Micro movement or shift in society?

The media lit up recently when U+I launched its compact living solution for central London. In a bid to combat the unaffordability of homes in Zone 1, the scheme proposes mini flats with a floor size of either 19 or 24 square metres built in blocks with shared communal areas. Research suggests building just five blocks of the micro properties in each of the nine London boroughs could provide 4,770 extra homes in the centre, providing a possible solution to the affordable housing crisis which exists in the capital, if of course the homes are affordable…

The scheme has already been met with some criticism. Although more people than ever seem to be prioritising location over space, the size of these properties has come under fire. I recently read an article about micro-properties being the equivalent in size to one tube carriage, which had the same theme; can people really be expected to live in such small homes?

I believe individuals are focussing on the wrong part of the debate; we shouldn’t be looking at the total amount of space available, but at how the space is used and for what. Perceptions of whether a living space is large enough totally depends on the person and how they anticipate using it, the amenity on offer within the building and its locale, the location, distance to work and the design.

I was going to sit on the fence for this one, but on further refection and especially after rubbing shoulders with some of the 60,000 people at Web Summit in Lisbon this week (many of whom are global citizens and young entrepreneurs in tech), we’ve concluded that “considered micro-properties” that satisfy demand from a certain segment of the market, are not only necessary but also desired.

There are already some well-considered examples, including those by Zedpods here in the UK or Atelier Tekuto in Japan, which have been built for the rental market and which meet that sweet spot between affordability and a positive living experience, ability to be delivered in good locations and with essential amenities. Pocket Living is another developer with a refreshingly alternative approach, the company’s ‘Pocket’ homes are discounted at a minimum of 20 percent of the surrounding areas market price and are only for first time buyers living within the Borough, providing a real local solution for London’s first time buyers.

The “Permitted Development Rights” (PDR) act introduced by the Government in 2013 provided legislation to allow builders and developers to change the use of buildings without the need for planning permission, including changing offices into residential accommodation. Since the act came into force the number of micro-properties – homes smaller than 37 square metres – in the UK has increased dramatically. Almost 8,000 were built in 2016, the highest number on record, according to Which? analysis of Land Registry data. Although some leave a lot to be desired.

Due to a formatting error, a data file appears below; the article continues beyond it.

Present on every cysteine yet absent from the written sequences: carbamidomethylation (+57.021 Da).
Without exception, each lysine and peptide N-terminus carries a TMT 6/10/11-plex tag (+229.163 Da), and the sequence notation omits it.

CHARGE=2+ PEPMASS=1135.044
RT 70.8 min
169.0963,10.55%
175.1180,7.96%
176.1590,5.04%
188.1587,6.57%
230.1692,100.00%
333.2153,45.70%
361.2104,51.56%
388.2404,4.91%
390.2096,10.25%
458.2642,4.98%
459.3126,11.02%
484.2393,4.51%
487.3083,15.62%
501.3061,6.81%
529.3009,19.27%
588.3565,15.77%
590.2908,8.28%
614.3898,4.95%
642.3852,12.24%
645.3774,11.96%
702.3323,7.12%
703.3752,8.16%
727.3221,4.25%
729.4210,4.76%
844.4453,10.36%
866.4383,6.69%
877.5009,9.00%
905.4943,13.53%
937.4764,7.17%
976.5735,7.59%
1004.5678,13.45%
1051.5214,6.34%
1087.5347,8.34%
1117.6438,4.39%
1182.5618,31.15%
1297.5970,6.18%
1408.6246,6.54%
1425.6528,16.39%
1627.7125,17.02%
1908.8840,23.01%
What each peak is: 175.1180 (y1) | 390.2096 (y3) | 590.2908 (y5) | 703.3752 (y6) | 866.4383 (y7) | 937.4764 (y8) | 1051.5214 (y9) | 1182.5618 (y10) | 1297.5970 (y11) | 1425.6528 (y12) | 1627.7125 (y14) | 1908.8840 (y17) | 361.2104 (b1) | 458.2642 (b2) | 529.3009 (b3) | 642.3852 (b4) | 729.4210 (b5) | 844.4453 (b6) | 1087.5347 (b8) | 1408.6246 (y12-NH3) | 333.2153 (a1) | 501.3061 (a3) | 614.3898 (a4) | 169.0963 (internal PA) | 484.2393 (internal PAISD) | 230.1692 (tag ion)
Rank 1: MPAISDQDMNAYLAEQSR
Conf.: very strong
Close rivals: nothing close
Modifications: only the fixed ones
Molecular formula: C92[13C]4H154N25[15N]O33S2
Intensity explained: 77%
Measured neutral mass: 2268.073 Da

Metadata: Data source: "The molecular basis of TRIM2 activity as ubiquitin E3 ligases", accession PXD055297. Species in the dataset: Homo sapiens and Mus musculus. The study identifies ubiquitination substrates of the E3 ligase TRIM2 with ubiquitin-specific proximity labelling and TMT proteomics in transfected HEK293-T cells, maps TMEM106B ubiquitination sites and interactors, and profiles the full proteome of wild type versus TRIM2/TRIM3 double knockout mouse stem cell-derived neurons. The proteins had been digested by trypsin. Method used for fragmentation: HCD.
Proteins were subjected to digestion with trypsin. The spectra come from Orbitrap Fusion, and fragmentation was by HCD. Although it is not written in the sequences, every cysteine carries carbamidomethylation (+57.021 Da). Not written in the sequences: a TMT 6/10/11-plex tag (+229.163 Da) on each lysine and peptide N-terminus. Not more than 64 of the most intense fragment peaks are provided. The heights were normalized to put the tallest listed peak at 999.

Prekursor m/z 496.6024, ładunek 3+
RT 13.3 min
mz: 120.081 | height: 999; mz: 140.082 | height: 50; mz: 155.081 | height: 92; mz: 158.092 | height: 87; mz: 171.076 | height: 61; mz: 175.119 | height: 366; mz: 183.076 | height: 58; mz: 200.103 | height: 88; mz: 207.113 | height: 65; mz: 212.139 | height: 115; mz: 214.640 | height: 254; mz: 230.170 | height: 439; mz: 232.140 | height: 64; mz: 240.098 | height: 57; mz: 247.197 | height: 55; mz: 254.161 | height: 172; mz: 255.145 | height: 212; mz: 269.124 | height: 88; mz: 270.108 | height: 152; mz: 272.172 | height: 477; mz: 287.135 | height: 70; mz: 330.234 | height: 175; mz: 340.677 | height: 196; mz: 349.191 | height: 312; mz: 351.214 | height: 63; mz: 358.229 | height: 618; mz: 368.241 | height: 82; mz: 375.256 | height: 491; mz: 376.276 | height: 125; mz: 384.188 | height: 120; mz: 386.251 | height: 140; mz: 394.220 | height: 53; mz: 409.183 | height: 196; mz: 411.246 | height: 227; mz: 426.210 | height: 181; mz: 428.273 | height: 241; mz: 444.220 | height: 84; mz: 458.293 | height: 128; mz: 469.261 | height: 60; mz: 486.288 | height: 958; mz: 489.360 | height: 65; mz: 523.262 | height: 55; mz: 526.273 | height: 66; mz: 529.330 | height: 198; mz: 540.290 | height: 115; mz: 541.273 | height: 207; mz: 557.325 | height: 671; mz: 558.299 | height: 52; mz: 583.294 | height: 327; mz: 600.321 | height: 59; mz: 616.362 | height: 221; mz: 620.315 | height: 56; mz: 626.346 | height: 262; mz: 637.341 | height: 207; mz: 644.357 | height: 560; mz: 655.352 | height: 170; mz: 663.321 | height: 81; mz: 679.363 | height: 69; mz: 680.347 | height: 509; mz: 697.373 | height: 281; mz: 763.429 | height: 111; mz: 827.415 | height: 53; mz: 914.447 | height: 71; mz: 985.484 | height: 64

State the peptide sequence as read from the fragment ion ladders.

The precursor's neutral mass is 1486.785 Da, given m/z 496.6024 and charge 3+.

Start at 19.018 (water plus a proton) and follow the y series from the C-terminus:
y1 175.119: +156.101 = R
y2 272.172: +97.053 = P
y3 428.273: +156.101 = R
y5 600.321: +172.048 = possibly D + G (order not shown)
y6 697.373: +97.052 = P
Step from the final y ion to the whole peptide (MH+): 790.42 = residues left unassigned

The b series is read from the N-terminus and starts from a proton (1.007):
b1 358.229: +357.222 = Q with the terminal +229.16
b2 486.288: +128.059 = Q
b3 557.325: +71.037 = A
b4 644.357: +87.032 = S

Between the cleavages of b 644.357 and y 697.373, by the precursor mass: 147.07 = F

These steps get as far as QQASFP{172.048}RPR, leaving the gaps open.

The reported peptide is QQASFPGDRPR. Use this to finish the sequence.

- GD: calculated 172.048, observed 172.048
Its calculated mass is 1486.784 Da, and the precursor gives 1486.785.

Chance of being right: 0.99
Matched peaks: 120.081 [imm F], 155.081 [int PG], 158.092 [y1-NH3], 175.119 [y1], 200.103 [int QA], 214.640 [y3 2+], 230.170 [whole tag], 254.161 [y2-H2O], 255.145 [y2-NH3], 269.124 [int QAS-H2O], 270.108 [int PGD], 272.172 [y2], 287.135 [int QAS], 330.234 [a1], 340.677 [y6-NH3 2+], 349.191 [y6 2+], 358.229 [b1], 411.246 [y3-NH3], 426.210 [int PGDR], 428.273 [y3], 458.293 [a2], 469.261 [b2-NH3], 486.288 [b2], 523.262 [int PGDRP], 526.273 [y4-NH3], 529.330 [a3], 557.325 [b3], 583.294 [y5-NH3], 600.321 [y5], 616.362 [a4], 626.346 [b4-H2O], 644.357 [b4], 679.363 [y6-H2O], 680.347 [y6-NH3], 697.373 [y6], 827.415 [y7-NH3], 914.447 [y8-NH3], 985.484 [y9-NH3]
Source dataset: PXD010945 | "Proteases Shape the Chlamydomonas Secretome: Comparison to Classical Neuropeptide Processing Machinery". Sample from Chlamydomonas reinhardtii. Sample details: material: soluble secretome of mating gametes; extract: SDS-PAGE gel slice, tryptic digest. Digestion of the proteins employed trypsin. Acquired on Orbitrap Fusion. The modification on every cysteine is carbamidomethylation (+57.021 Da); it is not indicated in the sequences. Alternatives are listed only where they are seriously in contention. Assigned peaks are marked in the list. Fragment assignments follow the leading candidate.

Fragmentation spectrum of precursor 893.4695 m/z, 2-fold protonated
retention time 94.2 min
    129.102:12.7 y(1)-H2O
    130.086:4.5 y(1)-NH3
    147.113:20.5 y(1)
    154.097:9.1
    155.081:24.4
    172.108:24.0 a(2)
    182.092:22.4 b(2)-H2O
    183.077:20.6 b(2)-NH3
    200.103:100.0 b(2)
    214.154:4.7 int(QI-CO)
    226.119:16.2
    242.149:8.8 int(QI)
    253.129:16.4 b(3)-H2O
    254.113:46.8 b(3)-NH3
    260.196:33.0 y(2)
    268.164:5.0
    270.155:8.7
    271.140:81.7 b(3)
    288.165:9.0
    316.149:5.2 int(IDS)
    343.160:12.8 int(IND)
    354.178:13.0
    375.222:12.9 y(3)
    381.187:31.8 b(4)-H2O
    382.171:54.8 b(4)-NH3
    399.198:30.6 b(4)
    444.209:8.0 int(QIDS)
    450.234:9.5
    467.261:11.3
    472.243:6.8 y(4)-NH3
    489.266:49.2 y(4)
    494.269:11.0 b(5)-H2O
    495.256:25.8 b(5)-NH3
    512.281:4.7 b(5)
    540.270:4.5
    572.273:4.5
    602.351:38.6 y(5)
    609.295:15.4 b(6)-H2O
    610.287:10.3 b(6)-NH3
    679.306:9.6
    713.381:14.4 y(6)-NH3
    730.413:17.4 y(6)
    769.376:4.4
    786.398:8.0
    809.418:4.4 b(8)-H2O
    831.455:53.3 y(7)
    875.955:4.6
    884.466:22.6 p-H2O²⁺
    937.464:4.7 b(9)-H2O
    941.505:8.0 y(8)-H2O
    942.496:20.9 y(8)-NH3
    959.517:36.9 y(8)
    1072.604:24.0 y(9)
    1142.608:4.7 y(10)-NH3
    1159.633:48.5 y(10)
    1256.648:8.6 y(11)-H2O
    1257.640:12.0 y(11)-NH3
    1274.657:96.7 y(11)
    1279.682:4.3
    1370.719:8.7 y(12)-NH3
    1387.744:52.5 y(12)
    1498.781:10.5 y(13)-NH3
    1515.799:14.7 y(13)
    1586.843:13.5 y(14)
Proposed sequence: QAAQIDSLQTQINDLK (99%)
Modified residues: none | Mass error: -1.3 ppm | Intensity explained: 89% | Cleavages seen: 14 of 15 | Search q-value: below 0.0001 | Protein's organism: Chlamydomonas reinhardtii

Recognising that there is a housing shortage in the UK, and especially in cities where house prices are becoming increasingly unattainable for many, micro-properties do contribute to providing one of the solutions. Maybe not for long term renters or purchasers, but certainly for a segment of the market that is more transient, still figuring out where they want to live and those that are happy to forgo space in favour of location or communal amenity space. This comes with the proviso that developers have the right intention and are focussed on design and using the space in an intelligent way, a way in which facilitates a positive living experience.

Wherever there’s an opportunity to take advantage of planning loopholes, someone will. We strongly believe these individuals and businesses mustn’t be allowed to further fuel the affordability gap for those on lower incomes wishing to live (renting or buying) in a decent, well designed, safe and clean home in a suitable location.

Maybe co-living is a solution. For a similar price to renting a room in London tenants could rent micro-properties that are built within a co-living environment, giving them so much more for their money. If tenants are required to fit all of their household amenities; a place to work or study, as well as relax; and space to go about all aspects of daily life and socialising with others into the same 30 square metre four walls, they are undoubtedly going to feel claustrophobic in no time at all. But if these needs are catered for outside of their apartment but within the building, then a micro-home may well feel like a longer term, more sustainable solution. It’s all dependent on developers’ ability to cater for their renter community and being genuinely mindful of the living experiences and wellbeing of their buildings inhabitants.

As previously mentioned in my article ‘Co-living: trend or fad; revolution or re-visitation?’, cafés and co-working spaces have become community hubs for workers and students alike, alongside people who live alone or are new to the area. Amongst millennials with a co-living mind set, relationships quickly form, and friendships and connections are made, fending off feelings of isolation. If developers can harness this mind set and create residential buildings that provide functional and well-designed amenities, creating “points of collision” that result in resident interaction, then there is most certainly a case for micro-homes – sleep in a small space and live with others in the rest of the building.

I am confident that the times really are a-changin’. The momentum of the ’co-movement’ is going to escalate – so it makes sense that developers do more to consider and deliver on society’s priorities and requirements for the future of living.

Charlotte is moderating the panel discussion on “The Co- Revolution” at The Class Conference 2017 in Lisbon on 16 November 2017.